To promote the importance of vaccination in protecting children against disease, Health Commissioner Mary E. O'Dowd today met with families during a child immunization clinic at the Monmouth County Health Department in Freehold. The visit highlighted National Infant Immunization Week.
"Every parent wants what's best for their children. Giving babies the recommended immunizations by age two is the best way to protect them from childhood diseases like whooping cough and measles," Commissioner O'Dowd said.
According to the 2011 National Immunization Survey, nearly 80 percent of New Jersey children ages 19 - 35 months received the recommended vaccine doses compared to the national average of 77 percent. These vaccines provide protection against diphtheria, tetanus and pertussis, polio, measles, mumps and rubella, Haemophilus influenzae type b (Hib), hepatitis B and chickenpox.
Thanks to immunization, most parents are not familiar with the devastating consequences of some childhood diseases. But these diseases persist. Nationally, there have been several outbreaks of measles over the last few years; and there have been two confirmed cases of measles in New Jersey in 2013, while one additional case is under investigation.
In addition, more than 41,000 whooping cough (pertussis) cases were reported in the United States last year, which resulted in 18 deaths. Most of these deaths were in children younger than one year old. This was the largest number of pertussis cases in any one year in the United States since 1955.
The Commissioner's visit was also part of a month-long celebration of National Minority Health Month. Commissioner O'Dowd, Deputy Commissioner Dr. Arturo Brito and other Department senior staff have attended many of the 150 health fairs, cooking demonstrations, health screenings and other events that were held this month.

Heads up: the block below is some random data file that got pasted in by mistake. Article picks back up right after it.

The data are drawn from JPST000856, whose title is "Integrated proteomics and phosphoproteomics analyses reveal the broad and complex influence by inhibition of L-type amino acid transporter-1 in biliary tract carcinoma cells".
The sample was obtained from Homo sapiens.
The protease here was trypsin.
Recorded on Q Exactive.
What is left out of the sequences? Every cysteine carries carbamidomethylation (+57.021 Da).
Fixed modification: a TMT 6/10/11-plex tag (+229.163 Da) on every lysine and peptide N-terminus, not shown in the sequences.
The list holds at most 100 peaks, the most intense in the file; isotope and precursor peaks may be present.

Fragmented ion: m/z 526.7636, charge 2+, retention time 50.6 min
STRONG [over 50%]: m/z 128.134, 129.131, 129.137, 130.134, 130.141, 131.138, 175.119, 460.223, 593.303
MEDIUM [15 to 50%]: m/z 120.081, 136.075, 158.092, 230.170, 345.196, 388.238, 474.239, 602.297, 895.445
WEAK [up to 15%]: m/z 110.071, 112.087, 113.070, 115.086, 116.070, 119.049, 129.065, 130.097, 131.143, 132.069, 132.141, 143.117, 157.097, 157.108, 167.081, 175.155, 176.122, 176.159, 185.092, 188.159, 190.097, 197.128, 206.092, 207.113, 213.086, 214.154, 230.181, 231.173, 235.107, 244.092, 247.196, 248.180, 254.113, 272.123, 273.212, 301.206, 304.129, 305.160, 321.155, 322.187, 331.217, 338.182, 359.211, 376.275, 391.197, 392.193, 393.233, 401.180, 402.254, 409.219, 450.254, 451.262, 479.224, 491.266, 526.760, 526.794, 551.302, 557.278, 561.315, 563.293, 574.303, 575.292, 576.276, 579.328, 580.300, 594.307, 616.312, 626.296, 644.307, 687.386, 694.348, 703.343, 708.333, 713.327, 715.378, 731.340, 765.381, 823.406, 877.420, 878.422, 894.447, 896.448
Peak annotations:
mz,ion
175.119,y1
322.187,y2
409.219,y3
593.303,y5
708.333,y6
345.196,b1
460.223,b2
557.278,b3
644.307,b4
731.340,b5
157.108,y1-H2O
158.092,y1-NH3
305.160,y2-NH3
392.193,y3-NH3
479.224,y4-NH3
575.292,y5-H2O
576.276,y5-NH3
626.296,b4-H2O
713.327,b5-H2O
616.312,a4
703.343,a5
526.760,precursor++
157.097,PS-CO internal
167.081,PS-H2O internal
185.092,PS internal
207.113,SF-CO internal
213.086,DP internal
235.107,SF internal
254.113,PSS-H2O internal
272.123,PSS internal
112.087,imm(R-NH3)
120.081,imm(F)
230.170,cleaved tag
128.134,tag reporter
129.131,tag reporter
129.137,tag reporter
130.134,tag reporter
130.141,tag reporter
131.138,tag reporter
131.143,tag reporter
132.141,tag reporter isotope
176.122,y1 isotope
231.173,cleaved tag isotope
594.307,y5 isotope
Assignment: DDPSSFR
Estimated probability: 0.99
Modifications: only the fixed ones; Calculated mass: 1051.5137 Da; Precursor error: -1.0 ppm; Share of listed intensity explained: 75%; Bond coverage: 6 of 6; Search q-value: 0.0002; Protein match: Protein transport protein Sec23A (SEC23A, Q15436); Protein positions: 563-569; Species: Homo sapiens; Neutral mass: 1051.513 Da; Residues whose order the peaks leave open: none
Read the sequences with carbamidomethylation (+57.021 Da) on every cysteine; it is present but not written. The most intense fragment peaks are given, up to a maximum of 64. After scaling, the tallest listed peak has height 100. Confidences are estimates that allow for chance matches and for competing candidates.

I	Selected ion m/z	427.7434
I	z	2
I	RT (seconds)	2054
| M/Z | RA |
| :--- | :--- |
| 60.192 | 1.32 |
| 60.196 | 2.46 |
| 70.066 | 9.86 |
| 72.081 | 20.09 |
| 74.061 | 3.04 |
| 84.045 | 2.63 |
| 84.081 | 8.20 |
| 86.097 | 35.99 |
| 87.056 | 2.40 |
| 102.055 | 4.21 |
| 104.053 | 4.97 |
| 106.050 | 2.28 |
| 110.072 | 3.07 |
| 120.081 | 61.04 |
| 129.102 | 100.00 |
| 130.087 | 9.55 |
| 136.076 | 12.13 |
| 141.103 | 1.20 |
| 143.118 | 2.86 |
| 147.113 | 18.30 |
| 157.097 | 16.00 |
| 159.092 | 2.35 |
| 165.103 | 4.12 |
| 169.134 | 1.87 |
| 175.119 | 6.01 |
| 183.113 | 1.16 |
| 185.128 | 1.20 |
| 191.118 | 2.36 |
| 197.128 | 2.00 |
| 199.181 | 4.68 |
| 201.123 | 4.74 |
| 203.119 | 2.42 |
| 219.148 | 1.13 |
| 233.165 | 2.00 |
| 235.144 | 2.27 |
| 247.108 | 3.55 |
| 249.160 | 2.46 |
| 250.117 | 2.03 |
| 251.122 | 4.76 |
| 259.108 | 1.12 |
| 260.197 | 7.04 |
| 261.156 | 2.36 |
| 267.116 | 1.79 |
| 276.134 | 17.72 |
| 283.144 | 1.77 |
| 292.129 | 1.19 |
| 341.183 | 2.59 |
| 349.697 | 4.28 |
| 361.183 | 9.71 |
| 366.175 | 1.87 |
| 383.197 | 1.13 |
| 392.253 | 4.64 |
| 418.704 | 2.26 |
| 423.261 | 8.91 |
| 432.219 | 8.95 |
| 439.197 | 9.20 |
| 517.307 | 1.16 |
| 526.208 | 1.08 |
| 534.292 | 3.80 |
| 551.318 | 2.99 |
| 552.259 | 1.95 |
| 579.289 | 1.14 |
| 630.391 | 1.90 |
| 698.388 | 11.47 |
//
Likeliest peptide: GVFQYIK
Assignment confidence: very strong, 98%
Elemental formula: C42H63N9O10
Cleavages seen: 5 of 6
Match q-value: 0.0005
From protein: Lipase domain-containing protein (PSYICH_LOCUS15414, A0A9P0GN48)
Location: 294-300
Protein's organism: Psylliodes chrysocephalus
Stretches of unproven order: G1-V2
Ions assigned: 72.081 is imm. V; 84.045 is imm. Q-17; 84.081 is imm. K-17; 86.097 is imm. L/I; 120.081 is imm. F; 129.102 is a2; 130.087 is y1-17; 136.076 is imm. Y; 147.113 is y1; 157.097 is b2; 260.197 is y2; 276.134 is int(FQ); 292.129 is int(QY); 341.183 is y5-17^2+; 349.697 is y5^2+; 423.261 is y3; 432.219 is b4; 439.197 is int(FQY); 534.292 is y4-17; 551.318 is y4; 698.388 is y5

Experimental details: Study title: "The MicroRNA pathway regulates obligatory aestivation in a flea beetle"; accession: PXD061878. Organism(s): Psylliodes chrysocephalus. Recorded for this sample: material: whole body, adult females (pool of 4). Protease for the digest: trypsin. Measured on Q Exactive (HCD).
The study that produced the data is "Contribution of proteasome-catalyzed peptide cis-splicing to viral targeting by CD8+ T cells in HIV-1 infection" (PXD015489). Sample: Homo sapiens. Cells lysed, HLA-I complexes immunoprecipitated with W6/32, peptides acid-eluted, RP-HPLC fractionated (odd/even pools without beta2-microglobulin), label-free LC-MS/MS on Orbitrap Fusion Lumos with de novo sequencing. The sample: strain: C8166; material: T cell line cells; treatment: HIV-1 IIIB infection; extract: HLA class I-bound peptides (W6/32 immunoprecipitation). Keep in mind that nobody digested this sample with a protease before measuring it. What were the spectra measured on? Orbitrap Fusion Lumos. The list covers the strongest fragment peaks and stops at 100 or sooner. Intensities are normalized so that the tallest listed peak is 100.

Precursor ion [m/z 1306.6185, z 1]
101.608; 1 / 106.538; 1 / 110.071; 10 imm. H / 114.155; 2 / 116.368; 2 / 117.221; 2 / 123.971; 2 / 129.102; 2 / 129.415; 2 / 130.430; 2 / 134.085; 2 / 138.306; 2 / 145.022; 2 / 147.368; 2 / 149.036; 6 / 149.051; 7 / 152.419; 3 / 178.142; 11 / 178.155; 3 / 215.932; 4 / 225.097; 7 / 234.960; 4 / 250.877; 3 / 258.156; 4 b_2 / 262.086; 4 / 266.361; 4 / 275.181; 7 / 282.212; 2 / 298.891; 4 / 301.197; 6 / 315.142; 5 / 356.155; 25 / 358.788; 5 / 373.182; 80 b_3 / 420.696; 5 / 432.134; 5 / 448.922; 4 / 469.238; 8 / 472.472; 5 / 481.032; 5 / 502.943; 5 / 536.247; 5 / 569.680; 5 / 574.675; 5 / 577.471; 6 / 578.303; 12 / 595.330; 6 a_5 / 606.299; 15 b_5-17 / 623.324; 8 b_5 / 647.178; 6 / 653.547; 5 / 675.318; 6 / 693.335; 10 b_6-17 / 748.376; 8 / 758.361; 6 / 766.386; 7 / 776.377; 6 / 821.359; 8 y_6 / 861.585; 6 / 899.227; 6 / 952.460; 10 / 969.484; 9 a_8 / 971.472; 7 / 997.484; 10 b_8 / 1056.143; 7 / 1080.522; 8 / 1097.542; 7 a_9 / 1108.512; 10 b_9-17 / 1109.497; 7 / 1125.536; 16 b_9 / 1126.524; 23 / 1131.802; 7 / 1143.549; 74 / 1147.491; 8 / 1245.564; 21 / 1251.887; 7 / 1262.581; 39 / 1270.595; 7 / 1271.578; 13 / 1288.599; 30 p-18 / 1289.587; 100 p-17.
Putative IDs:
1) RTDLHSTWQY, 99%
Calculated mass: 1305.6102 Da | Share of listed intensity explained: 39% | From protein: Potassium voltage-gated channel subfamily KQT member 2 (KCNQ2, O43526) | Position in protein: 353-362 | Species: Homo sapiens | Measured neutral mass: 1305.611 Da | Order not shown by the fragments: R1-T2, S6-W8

According to a 2011 national survey by the Centers for Disease Control and Prevention, immunization rates did not differ by racial or ethnic groups for most vaccines, in contrast to other health services among these groups. Rather, vaccination rates for minority children were similar to, or higher than levels among white children.
"It's easy to think of these as diseases of the past. But the truth is they still exist," said Dr. Brito, a pediatrician and Deputy Commissioner for Public Health Services. "Even if there are only a few cases of disease today, if we take away the protection provided by vaccination, more and more people will be infected - spreading disease to others and eliminating the progress we have made over the years."
National Infant Immunization Week is celebrated as part of World Immunization Week, an initiative of the World Health Organization (WHO) that is scheduled for April 24-30. For more on World Immunization Week, visit: http://www.who.int/campaigns/immunization-week/2013/en/
For more information about NIIW, please visit: www.cdc.gov/vaccines/events/niiw/index.html
For more information about the NJ Vaccine Preventable Disease Program, visit: www.nj.gov/health/cd/vpdp/